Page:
I was shocked to see Outlook trying to sensationalise something that would bring it disrepute. Was it because of the elections or the thought of a fatter circulation? Despite the screaming headlines on the cover, the story inside was just an extension of all that’s been published before. Nor did Brig Singh’s letters to the army top brass mention a single incident or skirmish with the ‘enemy’ to establish the soundness of his ‘perceptions’, alertness or fervour!

    M.S. Nandakumar, Hyderabad

    You deserve kudos for your veracious search on Kargil papers. It wasn’t difficult to deduce that to start with, there was a clash of personalities between Brig Singh and GOC 3 Inf. Div., Maj Gen Budhwar, and that the COAS customarily sided with the latter in ignoring the threat perception and the command’s requirements of extra logistical support. There was no systematic failure on the part of the formation commander, ILU, IFSU, RAW or the IB but unfortunately our political heavyweights were so busy proving their majority in the Lok Sabha that they failed to safeguard the nation’s territorial integrity for four months.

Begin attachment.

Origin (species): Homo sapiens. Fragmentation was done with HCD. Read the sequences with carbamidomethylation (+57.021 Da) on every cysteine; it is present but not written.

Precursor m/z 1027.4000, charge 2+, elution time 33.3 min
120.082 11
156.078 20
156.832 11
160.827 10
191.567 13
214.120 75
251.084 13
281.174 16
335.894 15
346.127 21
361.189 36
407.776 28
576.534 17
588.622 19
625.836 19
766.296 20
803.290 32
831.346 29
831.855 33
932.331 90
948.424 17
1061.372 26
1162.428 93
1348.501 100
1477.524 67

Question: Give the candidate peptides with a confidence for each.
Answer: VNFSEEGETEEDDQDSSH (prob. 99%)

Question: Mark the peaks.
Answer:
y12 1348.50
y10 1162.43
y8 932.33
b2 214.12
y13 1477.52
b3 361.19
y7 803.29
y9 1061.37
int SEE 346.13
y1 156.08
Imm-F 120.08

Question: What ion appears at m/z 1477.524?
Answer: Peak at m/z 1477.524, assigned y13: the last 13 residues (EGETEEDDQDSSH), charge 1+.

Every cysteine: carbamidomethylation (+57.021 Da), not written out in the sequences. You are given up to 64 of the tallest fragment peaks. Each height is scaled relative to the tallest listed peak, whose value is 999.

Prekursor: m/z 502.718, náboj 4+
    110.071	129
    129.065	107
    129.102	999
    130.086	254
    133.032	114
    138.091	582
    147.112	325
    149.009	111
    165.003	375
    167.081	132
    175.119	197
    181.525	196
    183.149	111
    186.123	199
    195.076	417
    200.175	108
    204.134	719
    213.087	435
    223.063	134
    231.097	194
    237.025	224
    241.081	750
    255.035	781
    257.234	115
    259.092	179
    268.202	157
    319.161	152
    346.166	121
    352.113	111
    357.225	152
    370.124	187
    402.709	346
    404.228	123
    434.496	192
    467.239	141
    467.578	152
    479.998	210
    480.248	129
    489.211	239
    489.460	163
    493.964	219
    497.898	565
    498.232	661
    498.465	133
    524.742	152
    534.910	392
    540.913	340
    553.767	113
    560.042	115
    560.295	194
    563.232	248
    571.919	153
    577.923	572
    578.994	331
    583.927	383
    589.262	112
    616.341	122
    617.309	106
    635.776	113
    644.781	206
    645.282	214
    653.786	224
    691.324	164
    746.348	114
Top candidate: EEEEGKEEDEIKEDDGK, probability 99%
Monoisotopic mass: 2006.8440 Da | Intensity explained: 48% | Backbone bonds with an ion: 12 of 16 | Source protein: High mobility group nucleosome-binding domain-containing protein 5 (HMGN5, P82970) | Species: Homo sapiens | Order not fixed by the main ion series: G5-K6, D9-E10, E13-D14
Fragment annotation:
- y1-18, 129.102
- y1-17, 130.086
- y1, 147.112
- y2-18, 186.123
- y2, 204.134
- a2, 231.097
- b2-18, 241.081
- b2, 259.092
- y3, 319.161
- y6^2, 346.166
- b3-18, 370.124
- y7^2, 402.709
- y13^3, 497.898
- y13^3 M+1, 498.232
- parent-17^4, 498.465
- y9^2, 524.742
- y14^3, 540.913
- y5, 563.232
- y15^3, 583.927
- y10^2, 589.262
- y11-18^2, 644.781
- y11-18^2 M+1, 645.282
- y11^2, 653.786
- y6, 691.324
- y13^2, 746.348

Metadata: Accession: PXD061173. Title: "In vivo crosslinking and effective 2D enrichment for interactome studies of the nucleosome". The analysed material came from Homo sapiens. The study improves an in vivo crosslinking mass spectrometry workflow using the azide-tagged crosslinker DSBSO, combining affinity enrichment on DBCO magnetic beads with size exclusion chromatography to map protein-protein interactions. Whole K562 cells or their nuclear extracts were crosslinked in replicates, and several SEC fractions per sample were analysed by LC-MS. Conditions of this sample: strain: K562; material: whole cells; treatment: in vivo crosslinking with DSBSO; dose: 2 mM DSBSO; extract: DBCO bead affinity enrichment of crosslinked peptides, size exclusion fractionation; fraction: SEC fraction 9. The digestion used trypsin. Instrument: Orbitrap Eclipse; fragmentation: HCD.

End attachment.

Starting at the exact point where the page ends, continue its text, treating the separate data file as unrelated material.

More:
Col (rtd) K.T. Bhutia, Darjeeling

    Your cover story clearly shows how the freedom of the press in India is being misutilised by the likes of you, at the cost of national interest. It also reveals your frustration at not being able to increase the circulation of your magazine. I’m ashamed to be a subscriber of your magazine and wish to withdraw it. Maybe you’ll find more subscribers for Outlook in Pakistan.

    Devendra K. Sardana, on e-mail

    Brig Singh seems to be different from the breed of “yes-sir” officers whose sole aim is to win the rat race for promotion. The nation does not want politicians to run our defence forces like trade unions. To have an army “second to none”, the defence minister should have sound knowledge of the forces and their problems—if not actually having served in it.

    Lt Col (rtd) Harish Bahl, New Delhi

    The Congress is setting a potentially dangerous precedent by encouraging serving officers to air their grievances under the cover of political patronage. The party does not realise the Frankenstein it’s creating to embarrass the present government can boomerang on its own credibility, should it come to power.

    Lt Col (rtd) V. Sharma, Mumbai

    Does anyone really care about the country? Politicians might win elections on the strength of the victory in Kargil, but when will the public wake up? We were too busy watching cricket, MTV or keeping track of Bill Clinton and Monica Lewinsky. The media too was busier reporting the deeds and utterances of the Rabris, Mayawatis, Laloos and Mulayams of the country while others were preoccupied with changing names from Bombay to Mumbai and Madras to Chennai. These inanities took so much of our time that we didn’t have time to notice the happenings in Kargil till things came to a boil.

    A. Mishra, Delhi